A Plan for the Conservative Party

With less than a year to go before the next federal election, Don Newman looks at the choices that Andrew Scheer and the Conservative Party of Canada are faced with; emulate southern politics or build credible policies?

Don Newman

Canadians should be getting ready for a “rough” campaign leading up to next October’s Federal General Election, according to two people who should know of what they speak.

Both Prime Minister Justin Trudeau and Conservative Leader Andrew Scheer have predicted that is the way the campaign will be leading up to the vote on October 21st.  And since they will be the main protagonists, you can argue that if that is the way they want the campaign to be — that is the way it will be.

We can only hope the “rough” campaign will be “Canadian rough” and not seek to replicate the kind of mud-slinging, character assassination and outright lies into which politics in the United States have degenerated in recent decades. However, I am not sure that we can be confident that will be the case.

Because it is disconcerting to see reports that Scheer recently said that in the coming campaign the Conservatives will be running against the “elites” and the liberal media. Who does that sound like? Why of course, President Donald Trump, the man who has done more to debase politics, public debate and civilized norms in the United States than anyone in living memory. Trump ran his successful Presidential campaign in 2016 by seizing on those targets, plus a heavy dose of maligning and denigrating everyone and anything that opposed him.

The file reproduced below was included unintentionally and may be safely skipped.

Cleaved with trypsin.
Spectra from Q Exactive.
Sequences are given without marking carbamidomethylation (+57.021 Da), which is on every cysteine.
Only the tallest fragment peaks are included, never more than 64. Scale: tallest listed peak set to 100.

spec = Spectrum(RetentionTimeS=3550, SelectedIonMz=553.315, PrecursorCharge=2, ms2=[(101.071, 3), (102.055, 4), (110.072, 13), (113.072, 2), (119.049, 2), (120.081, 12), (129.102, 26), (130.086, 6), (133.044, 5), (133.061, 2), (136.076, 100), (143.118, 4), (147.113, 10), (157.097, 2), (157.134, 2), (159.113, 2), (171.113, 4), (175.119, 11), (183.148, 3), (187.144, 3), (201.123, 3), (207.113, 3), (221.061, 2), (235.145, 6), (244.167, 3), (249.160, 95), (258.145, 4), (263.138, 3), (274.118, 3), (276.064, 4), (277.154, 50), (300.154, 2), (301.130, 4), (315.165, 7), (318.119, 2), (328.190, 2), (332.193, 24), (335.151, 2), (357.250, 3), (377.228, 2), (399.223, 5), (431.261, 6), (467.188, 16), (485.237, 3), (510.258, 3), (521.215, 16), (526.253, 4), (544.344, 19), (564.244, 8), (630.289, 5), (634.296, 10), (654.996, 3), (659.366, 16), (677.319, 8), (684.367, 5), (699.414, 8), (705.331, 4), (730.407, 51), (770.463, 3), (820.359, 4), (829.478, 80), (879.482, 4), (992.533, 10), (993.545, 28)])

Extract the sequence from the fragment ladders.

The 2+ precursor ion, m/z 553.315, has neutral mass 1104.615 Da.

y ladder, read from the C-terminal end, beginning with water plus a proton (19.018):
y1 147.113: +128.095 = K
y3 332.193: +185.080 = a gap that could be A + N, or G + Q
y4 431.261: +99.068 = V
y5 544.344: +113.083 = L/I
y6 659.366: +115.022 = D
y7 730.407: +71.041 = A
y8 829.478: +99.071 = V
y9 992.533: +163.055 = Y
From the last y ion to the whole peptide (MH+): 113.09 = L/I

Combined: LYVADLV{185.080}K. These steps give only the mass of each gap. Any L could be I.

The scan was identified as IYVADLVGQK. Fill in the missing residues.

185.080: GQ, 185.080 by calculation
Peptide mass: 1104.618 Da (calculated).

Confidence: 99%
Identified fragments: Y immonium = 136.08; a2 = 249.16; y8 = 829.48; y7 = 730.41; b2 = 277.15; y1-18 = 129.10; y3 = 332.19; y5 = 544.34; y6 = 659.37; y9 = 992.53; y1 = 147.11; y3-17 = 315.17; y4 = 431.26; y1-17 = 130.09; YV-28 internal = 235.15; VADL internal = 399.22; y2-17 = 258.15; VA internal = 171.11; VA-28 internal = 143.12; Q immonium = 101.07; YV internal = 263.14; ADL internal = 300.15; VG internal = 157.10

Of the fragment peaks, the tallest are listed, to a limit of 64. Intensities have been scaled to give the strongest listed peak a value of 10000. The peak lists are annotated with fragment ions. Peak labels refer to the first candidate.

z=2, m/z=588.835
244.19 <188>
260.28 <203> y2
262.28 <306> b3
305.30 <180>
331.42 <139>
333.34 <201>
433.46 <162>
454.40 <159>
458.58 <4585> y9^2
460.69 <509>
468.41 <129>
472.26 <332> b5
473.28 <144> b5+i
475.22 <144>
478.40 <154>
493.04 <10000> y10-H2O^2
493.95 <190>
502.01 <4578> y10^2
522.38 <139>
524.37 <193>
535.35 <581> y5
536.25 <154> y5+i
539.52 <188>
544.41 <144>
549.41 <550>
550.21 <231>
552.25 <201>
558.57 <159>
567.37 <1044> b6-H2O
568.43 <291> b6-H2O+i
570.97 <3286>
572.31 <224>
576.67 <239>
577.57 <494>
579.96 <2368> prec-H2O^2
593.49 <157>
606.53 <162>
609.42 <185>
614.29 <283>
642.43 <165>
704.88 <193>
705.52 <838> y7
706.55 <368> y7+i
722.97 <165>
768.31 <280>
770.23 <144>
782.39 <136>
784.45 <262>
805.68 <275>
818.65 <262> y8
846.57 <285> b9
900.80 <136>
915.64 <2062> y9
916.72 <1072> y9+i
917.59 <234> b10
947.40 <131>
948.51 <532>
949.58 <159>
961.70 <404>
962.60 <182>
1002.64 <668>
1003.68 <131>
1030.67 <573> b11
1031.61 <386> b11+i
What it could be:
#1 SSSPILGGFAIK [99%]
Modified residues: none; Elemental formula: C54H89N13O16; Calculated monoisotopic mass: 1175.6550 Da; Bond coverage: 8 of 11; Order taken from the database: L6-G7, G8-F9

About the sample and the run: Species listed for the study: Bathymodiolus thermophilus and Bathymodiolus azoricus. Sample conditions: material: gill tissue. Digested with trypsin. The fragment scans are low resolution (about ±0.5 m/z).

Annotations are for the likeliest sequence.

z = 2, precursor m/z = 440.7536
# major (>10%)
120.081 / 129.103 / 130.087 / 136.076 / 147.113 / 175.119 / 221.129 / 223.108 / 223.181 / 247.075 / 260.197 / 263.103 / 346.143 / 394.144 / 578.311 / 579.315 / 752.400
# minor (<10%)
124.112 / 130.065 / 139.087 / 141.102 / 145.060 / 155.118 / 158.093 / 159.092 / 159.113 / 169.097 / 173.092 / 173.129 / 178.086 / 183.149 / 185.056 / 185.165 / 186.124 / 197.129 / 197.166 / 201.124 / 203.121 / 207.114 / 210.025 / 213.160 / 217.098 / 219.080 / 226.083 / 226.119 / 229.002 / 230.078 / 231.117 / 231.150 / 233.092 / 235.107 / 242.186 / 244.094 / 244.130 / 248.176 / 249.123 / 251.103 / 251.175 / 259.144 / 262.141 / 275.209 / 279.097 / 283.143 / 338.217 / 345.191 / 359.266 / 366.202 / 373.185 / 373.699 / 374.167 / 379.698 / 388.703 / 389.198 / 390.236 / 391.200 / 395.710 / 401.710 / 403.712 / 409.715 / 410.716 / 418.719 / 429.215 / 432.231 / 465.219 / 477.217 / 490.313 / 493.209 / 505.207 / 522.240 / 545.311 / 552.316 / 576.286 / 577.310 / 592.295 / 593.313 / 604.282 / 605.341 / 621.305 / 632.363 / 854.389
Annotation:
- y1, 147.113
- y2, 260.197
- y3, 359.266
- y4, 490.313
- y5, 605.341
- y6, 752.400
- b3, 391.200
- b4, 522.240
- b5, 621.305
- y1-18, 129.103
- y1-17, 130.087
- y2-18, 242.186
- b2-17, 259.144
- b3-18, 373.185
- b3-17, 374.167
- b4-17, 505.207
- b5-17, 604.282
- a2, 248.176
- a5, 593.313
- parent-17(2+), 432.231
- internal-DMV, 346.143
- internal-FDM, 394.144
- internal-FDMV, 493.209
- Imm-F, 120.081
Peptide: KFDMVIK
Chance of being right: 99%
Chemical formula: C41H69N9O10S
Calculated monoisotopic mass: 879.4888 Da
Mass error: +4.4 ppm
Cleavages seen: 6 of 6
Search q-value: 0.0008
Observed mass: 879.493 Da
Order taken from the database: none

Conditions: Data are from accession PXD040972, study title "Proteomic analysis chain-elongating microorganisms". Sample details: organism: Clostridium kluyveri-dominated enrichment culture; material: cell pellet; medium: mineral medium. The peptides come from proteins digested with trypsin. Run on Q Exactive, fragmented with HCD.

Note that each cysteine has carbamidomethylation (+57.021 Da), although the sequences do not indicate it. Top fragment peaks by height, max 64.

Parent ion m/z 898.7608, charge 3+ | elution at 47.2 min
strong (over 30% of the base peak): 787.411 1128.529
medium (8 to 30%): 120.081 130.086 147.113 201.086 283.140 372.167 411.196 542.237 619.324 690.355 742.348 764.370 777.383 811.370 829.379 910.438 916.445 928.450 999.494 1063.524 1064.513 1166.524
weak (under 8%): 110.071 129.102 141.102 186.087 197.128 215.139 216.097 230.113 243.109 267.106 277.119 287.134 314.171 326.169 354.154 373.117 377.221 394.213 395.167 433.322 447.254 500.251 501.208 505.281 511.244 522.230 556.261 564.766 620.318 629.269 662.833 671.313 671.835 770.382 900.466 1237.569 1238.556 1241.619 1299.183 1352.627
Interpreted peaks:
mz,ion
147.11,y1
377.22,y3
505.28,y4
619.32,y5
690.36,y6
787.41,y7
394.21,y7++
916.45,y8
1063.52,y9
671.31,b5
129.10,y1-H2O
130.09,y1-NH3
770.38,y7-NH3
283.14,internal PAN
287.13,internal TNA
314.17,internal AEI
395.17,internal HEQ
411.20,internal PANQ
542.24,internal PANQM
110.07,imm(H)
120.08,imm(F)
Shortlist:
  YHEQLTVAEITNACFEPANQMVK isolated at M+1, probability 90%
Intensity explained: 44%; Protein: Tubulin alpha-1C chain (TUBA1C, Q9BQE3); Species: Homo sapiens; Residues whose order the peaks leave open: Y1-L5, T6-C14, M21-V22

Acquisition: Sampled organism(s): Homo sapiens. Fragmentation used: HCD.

Now there is no indication that Scheer has any plans to go anywhere near as far as Trump in adopting those kind of tactics, but once a road is started down it can be difficult to stop. Particularly if a campaign is not going well. But even if he is never tempted to go there, it is difficult to understand why the Conservative leader would want to do anything that mirrors Donald Trump.

The American President is amongst the most controversial and unpopular political personalities in Canada. Public opinion polls taken as recently as this past September show Trump has the approval of no more than 20% of Canadians. Even amongst people who identify as Conservative, his Canadian support is only 39%. A campaign emulating even part of the Trump modis operandi would seem unlikely to have much chance of success.

In the last 30 years as Conservative politics in this country has moved from the centre to the right, many in the Conservative Party have come to admire and sometimes emulate Conservative personalities in the Unites States, adopting their rhetoric and sometimes their tactics. Now it seems the even tempered Andrew Scheer— he was after all Speaker of the House of Commons in the last Stephen Harper Government — with his likeable but bland personality and looks, is contemplating emulating the abrasive, bombastic, egomaniacal American President.